Sept. 5, 2012
by Donna Berry
Binders allow processors to manipulate various cuts of meat into affordable, delicious and innovative protein options. According to “What’s in Store 2012,” the annual trends publication of the International Dairy-Deli-Bakery Association, Madison, Wis., 82 percent of consumers enjoy visiting supermarket delis that feature newer and trendier items, including meats such as chorizo, kielbasa and salami. These comminuted sausages rely on binders to hold the ground meat and seasonings together in one cohesive mass.
Indeed, sandwiches aren’t just an important part of the American diet; they are essential to it, according to “Sandwiches: Culinary Trend Mapping Report” from the Center for Culinary Development (CCD), San Francisco, and market research publisher Packaged Facts, Rockville, Md. “Adventurous Gen Y, nostalgic Gen X and health-minded Boomers are all implicated in this dynamic sandwich renaissance. They crave well-made basics, classics and nostalgics, but also new flavors and new twists on old stand-bys. In many cases, they want their foods to reflect their heritage and international experiences…,” says the center’s CEO, Kimberly Egan.
The same is true for chicken, which is a versatile protein that can be used in the creation of all types of meat products, ranging from sandwich slices to entrée medallions to finger foods.
Chicken fingers are the top poultry dish and have shown a 10 percent increase on menus from the first quarter of 2009 to the same period in 2012. The trend of chicken snacks is also taking menus by storm. From McDonald’s Chicken McBites to Whataburger’s Whatachick’n Bites and White Castle’s Chicken Rings, snack-sized formed chicken pieces are a booming business.
Most of these proteins rely on binders, which the US Dept. of Agriculture defines as substances that may be added to foods to thicken or improve texture. Unlike fillers and extenders, which are used to lower the cost of meat products by “extending” the meat component, binders are not intended to contribute volume to the meat, rather their goal is to improve the meat’s consistency and mouthfeel. To accomplish this, most binders function by absorbing water, which improves product yield and thus lowers protein costs.
There are all types of binders available to meat processors. Some are based on proteins, with common ingredients being soy isolate, wheat gluten, milk caseinate, gelatin and eggs. Usage levels tend to be low, around 2 percent, which is why they are not considered extenders or fillers. Yet, their highly functional protein content is instrumental in binding water and restructuring the total protein matrix, which improves the meat’s eating qualities.
Enzymes, which are a type of protein, were defended by the American Meat Institute earlier this year as not being “meat glue.” The two enzymes scrutinized — transglutaminase (TG) and beef fibrin — have long been used as binders in meat; however, their applications are few and include mostly foodservice products. All packaged meat products that contain these enzymes must declare them on the ingredient statement and the product must be labeled “formed” or “reformed.”
For example, a common application is to bind two large beef tenderloins together. Tenderloins have a thick end and a pointed end, and when laid on top of one another in opposite directions, these enzymes enable the two pieces to bond together so that when sliced, the filets are uniform in size.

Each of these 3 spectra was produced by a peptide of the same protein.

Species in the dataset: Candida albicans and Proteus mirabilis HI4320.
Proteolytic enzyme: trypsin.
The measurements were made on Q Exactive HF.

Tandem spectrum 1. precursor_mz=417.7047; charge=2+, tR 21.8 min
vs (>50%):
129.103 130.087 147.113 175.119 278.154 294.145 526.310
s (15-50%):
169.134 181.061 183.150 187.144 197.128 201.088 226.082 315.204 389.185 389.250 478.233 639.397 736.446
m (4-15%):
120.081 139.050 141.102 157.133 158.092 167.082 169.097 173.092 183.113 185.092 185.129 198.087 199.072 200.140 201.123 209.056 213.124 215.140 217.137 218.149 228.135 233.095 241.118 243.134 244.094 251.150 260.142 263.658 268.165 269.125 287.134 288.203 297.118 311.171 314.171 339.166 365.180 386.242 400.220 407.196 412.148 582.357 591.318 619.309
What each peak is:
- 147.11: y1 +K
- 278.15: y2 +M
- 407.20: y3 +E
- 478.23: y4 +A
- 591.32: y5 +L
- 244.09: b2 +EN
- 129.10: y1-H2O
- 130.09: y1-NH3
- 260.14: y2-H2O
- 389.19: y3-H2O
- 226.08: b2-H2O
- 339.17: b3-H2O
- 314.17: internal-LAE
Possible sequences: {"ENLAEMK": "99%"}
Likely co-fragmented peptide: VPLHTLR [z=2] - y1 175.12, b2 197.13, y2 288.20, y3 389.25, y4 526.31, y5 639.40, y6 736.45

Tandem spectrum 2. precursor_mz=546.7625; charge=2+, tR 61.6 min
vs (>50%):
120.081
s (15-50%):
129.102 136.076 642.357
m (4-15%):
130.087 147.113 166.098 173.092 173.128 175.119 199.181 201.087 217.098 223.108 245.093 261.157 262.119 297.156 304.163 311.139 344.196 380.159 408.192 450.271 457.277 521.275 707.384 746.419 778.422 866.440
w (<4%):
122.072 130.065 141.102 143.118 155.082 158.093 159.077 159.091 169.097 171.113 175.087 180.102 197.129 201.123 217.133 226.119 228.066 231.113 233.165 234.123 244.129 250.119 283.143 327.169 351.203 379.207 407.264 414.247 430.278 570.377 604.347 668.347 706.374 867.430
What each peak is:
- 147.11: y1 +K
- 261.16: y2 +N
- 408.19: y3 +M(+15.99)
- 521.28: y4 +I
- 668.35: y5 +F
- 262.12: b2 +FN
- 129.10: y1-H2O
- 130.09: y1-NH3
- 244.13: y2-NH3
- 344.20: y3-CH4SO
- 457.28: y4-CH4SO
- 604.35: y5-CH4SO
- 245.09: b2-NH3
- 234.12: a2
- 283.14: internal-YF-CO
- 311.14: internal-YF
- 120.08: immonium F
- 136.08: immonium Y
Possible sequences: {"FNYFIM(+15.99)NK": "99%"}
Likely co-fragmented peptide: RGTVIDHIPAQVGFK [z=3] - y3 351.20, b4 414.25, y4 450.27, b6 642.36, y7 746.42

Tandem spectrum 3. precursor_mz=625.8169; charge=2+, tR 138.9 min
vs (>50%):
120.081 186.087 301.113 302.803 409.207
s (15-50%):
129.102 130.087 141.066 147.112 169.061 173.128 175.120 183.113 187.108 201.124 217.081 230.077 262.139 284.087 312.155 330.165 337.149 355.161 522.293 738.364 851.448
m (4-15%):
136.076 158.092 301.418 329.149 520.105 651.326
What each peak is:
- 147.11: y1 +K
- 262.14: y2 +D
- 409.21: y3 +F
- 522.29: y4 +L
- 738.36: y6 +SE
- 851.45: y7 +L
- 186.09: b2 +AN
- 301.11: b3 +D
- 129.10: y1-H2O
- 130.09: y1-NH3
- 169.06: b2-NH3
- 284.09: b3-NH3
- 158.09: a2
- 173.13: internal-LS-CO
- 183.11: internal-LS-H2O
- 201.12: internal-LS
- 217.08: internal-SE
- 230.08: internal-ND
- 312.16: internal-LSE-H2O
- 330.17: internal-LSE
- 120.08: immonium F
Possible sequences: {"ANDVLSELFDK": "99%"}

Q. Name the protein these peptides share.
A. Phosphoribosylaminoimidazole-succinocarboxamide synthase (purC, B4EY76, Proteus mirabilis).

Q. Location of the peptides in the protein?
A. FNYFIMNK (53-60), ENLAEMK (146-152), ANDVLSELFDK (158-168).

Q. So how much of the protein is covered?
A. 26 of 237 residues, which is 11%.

Other binders contain little or no protein, such as fibers, flours and starches. Though some such ingredients are commonly used as extenders or fillers, there are specialty carbohydrates designed for the sole purpose of binding moisture in processed meats to improve the products sensory characteristics. Popular binders in ground meat-based products include oatmeal, bread crumbs, rice and even semolina.
Hydrocolloids such as carrageenan are highly water absorbent, with the addition of as little as 0.01 percent being able to increase the yield of the finished product up to 8 percent. Carrageenan can improve the texture of coarse products such as burgers and skinless sausage products, as well as improve the slicing quality of cooked hams.
Phosphates are likely the most effective water-binding agents in processed meats. Phosphates open the structure of proteins, which, in turn, enables the proteins to hold large amounts of water. This increased water-holding capacity is what prevents water losses when meat is smoked and cooked. USDA limits the amount of phosphate that can go into animal proteins, with the maximum usage level resulting in 0.5 percent in the finished product.
Food-grade phosphates are typically available as salts and produced by neutralization of phosphoric acid with a metal element such as potassium and sodium. Phosphate ingredients range in the number of phosphate units they contain and this influences functionality. Meat processors typically source phosphate blends that are optimized for a particular application. For labeling purposes, USDA allows all approved phosphates to be collectively labeled as potassium phosphates or sodium phosphates, instead of using complex chemicals names.
Plum-derived ingredients, which contain naturally occurring sorbitol and fiber, are emerging as a clean-label alternative to phosphates. Three percent plum puree added to low-fat ground meat increases the moisture content, improving the juiciness of the burger while keeping fat contents low.
With so many binders available to meat processors, endless innovations are possible to “meet” the needs of today’s adventurous consumer.
Binders are not intended to contribute volume to the meat, rather their goal is to improve the meat’s consistency and mouthfeel.